Solar Photo Voltaic (PV) renewable power systems use an bi-directional inverter system that converts the DC power from the solar array into an AC source to power local electrical loads and feed into the mains power supply. The latest generation grid-tied solar inverters can also be installed with an energy storage battery pack to provide back-up power when the mains power fails or the sun stops shining.
The battery pack requires a DC charging circuit and some sophisticated controls to ensure the pack is discharged safely. Some solar inverters have an integrated DC charging circuit run from their internal rails and this can be used to charge a connected battery set. Where this is not possible, a separate battery charger and even additional inverter, supply circuit and switchgear may be necessary.
Storing power in battery packs for later discharge is becoming popular for a number of reasons. At the grid level, large Mega-Watt battery packs can be used to store power from off-shore wind or on-shore solar farms and fill in peak demand periods. In domestic, commercial and agricultural environments, energy storage can be used to power electrical circuits rather or allow a site to become completely ‘off-grid’ and self-powered. Some inverter systems can also be configured for multiple inputs including a local standby power generation for complete self-sufficiency.
A unique feature of a solar inverter is its Maximum Power Point Tracking (MPPT). This reduces the potential for waste energy and system losses. It all comes down to Ohm’s Law where Power = IV Watts = Amps x Voltage. At its highest Mid Point Power voltage, the solar inverter can generate an AC power from a lower Mid Point Current. This results in a higher conversion efficiency and can also be useful over long cable runs to reduce transmission losses. The higher voltage also allows more solar PV modules to be added to the array to provide redundancy should a panel fall into shade (from cloud, trees or local building structures). When operated in shade, the less efficient solar array string voltage will drop close to or lower than a connected battery.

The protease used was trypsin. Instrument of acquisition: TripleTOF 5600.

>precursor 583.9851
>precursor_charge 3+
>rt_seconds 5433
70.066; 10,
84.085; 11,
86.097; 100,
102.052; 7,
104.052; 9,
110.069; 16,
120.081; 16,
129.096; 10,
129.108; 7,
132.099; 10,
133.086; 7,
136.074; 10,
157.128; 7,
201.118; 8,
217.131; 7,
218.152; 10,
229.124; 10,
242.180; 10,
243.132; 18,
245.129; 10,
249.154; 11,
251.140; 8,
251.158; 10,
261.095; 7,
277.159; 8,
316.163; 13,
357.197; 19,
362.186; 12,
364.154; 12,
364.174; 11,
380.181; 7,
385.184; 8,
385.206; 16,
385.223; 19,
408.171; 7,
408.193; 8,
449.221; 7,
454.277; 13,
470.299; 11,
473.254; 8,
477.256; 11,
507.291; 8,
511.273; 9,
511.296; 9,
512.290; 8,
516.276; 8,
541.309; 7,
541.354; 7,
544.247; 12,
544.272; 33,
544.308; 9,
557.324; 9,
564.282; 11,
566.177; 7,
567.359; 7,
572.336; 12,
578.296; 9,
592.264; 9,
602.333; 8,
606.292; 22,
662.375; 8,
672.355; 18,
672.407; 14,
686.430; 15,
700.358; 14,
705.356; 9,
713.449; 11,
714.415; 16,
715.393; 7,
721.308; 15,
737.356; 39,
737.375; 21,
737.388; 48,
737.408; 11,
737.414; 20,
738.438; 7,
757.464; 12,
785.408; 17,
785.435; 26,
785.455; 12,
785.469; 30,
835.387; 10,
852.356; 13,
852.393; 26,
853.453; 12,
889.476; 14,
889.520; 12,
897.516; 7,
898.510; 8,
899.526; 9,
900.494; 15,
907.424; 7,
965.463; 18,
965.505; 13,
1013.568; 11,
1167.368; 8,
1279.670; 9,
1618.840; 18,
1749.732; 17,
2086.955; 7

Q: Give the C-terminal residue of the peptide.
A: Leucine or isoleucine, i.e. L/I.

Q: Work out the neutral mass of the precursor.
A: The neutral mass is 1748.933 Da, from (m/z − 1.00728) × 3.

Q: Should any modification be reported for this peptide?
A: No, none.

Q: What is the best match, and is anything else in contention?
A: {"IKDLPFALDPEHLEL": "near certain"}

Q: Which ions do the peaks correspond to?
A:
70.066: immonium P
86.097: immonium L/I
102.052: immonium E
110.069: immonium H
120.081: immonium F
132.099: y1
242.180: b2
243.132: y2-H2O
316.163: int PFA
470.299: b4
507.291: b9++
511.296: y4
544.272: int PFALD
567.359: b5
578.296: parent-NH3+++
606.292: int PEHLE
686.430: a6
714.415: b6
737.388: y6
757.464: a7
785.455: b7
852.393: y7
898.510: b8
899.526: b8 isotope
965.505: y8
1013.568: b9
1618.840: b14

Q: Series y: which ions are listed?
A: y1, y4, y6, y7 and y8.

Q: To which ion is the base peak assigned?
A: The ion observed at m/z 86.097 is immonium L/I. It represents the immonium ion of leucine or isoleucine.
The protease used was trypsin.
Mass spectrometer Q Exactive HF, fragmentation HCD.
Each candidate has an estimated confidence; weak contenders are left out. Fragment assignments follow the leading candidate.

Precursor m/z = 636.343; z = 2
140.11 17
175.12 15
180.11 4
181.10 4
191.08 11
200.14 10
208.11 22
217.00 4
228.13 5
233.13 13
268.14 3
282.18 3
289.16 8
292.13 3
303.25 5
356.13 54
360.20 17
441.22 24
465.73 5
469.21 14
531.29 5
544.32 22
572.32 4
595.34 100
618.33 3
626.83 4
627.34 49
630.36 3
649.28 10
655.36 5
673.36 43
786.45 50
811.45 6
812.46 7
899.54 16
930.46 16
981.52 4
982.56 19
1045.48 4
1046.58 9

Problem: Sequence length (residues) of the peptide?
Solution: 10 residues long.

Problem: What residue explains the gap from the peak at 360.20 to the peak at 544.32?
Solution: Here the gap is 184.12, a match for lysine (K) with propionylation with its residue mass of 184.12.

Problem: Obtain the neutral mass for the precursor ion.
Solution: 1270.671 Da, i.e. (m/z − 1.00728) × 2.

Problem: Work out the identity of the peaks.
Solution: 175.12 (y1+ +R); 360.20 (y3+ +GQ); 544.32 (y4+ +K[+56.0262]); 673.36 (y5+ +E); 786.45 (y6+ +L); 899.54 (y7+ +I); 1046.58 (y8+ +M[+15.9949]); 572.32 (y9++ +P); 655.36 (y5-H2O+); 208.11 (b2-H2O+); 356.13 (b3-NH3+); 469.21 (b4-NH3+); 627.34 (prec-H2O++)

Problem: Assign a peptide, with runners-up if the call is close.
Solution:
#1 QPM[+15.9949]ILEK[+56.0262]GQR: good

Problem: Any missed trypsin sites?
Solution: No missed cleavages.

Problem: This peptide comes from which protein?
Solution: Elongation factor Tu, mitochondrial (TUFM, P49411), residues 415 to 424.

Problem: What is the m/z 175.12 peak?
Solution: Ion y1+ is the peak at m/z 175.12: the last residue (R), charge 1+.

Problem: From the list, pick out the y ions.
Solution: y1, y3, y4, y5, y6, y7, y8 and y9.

Two things make a grid-tied solar inverter and energy storage pack attractive. Firstly, the Mid Point Power (MPP) tracking is almost 100% accurate. Algorithms are used to scan the solar PV array’s I-V curve from the battery voltage up to open circuit voltage to ensure ensure the right MPP boost is chosen in the shortest time period possible. Intelligent communication capabilities within the solar inverter also ensure automatic co-ordination between inverters to optimise performance. Most solar inverters can be used within SNMP TCP/IP environments or with the more industrial-based Modbus protocol.
Advances have also been made in how energy storage battery packs are charged and discharged. Principles have been adopted from uninterruptible power supplies (another back-up power device) to manage and therefore extend the full operating life of a battery set. Charging circuits can be set to only operate when a battery falls below a pre-set limit, preventing power from the array being used to recharge the battery set following a small discharge period (mains power failure).
Demand for energy storage in developed countries is small but will grow through incentives, a increased potential for mains power failures and potentially rising energy costs. An optimised system could provide night-time power at a lower cost than grid sourced electrical power, especially where night-time demand is minimal compared to the amount of power generated during daylight. This power could also be lower cost than could be achieved by a local standby power generator. Key to its success will also be advances in battery development as a long-life (10-15 year) battery is required that can be used within high-rate charge/discharge applications.